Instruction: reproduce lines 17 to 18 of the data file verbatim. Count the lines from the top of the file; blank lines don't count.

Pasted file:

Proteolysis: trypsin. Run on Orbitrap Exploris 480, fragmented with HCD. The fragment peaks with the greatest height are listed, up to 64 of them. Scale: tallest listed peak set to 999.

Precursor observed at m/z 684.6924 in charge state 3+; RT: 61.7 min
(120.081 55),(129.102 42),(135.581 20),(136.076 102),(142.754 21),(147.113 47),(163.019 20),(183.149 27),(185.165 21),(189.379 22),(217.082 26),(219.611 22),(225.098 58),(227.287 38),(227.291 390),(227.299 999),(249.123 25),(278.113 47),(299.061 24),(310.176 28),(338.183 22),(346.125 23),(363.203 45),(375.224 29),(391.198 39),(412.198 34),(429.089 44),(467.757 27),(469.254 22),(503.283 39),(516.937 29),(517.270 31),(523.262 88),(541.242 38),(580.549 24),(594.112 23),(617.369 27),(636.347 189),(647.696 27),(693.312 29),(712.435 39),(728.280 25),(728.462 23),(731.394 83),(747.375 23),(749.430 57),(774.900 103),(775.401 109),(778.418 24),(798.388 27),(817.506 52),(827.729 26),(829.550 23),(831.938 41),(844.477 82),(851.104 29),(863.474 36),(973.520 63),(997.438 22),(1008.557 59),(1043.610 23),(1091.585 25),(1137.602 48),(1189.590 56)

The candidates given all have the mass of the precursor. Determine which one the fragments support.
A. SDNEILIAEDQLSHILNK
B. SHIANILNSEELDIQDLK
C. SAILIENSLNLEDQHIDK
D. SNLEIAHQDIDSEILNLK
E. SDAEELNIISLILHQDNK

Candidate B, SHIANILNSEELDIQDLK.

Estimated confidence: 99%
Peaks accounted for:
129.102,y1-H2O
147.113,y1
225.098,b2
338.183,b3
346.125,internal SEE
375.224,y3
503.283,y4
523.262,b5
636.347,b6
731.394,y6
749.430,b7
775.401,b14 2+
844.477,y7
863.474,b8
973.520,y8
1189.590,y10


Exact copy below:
346.125,internal SEE
375.224,y3